What is the rotator cuff?
The shoulder is the joint that connects the humerus humerus (upper arm bone) to the clavicle (collarbone) and the scapula (shoulder blade). Due to its ball and socket configuration, the shoulder enjoys a wide range of motion. The rotator cuff refers to the group of muscles that provide stability to the shoulder joint as it moves. These are key to shoulder movements, and the stability of the glenohumeral joint. The muscles originate from the scapula, and insert at the humeral head, creating a “cuff” of the shoulder joint.
What does the rotator cuff do?
These four muscles (supraspinatus, infraspinatus, teres minor, subscapularis) prevent the humeral head from moving around too much, keeping it centered in the socket of the shoulder joint, which is called the glenoid fossa.
When the arm is abducted (movement away from the trunk), the muscles of the rotator cuff compress the glenohumeral joint, allowing the deltoid muscle to elevate the arm further. Without the stability provided by the rotator cuff, the humeral head would move out of the glenoid fossa, creating an unstable shoulder joint that is prone to injury from shear force disturbances.
Aside from providing stability to the shoulder, the rotator cuff muscles also contribute to the shoulder movements of abduction, internal rotation and external rotation.
How is the rotator cuff injured?
Injuries to the rotator cuff occur when the tendons of the rotator cuff are torn. The tears can be completely or partially torn from the humeral head, depending on the severity of the injury. This usually manifests as pain in the shoulder, as well as a limited range of motion of the arm.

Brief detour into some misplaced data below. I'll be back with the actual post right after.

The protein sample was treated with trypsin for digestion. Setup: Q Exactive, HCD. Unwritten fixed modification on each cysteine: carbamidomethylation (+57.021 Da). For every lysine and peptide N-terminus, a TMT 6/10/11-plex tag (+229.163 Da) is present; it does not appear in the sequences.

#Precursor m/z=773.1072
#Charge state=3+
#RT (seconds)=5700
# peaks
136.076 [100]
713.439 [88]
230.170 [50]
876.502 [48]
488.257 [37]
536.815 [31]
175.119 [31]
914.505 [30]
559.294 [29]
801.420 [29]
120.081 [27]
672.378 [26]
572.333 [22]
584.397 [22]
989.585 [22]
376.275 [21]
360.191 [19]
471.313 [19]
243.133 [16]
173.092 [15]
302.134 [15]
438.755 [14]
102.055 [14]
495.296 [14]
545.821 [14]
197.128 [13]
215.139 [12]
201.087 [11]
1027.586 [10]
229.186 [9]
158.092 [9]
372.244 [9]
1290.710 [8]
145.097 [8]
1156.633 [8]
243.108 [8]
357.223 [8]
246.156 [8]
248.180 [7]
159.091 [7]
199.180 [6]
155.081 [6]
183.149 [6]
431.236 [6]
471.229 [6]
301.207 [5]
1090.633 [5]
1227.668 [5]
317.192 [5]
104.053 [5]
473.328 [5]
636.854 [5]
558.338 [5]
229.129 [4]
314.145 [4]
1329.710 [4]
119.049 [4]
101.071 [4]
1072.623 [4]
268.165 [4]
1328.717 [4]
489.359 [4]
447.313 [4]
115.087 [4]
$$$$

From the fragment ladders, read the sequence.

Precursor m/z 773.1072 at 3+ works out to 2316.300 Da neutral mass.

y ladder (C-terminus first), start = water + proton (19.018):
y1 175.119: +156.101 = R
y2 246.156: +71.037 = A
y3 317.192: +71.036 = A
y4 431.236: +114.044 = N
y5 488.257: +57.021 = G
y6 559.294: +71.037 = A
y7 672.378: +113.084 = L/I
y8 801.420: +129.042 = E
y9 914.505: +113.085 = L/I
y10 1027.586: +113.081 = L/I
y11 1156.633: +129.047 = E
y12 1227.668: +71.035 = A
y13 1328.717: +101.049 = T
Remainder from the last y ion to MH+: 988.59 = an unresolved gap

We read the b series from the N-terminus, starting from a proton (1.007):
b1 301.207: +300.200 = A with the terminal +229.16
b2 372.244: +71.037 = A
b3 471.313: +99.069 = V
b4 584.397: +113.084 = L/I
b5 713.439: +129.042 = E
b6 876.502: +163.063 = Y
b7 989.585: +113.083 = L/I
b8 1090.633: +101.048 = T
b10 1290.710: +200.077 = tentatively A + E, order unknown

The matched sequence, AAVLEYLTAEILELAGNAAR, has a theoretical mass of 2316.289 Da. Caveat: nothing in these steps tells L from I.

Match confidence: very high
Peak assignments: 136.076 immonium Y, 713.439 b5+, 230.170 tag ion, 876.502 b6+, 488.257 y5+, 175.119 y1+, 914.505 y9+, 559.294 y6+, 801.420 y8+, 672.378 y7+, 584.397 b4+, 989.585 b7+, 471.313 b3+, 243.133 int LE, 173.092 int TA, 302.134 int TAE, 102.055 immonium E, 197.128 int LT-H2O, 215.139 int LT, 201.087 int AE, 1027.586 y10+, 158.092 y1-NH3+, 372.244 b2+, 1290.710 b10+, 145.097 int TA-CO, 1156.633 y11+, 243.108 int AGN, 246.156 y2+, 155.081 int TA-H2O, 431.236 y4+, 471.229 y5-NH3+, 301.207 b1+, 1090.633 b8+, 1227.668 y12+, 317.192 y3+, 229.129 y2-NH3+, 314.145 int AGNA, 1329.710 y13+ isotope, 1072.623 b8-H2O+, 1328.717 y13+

There are two major causes of rotator cuff injury: degeneration and acute trauma. Tears from acute injury typically occur in athletes and patients whose shoulders were subjected to a sudden force, causing the tendons to tear. Injuries from degeneration occur when the tendons are torn, following repeated wear and tear. One of the most commonly injured tendons is the supraspinatus tendon, which is located under the acromion.
Who are at risk for rotator cuff injury?
Forceful pulls and repeated overhead actions are those that are typically associated with injuries to the rotator cuff. Athletes in sports that perform these motions are at greatest risk for injury. These include athletes in the following sports:
- American football (particularly quarterbacks)
- Baseball (most often pitchers)
- Softball (most often pitchers)
- Water polo
- Shot put
An increased risk for rotator cuff injury has also been noted among professions that perform repeated swinging motions of the arm, such as conductors of the orchestra or choral groups, and drummers.
What is the treatment of rotator cuff injury?
Rotator cuff injuries are normally treated conservatively, with focus on providing relief of pain and inflammation, at the same time sparing the rotator cuff from further injury. However, for larger and complete tears of the rotator cuff, surgical intervention may be necessary. Consultation with a certified Phoenix orthopedic specialist is advised before any treatment is initiated.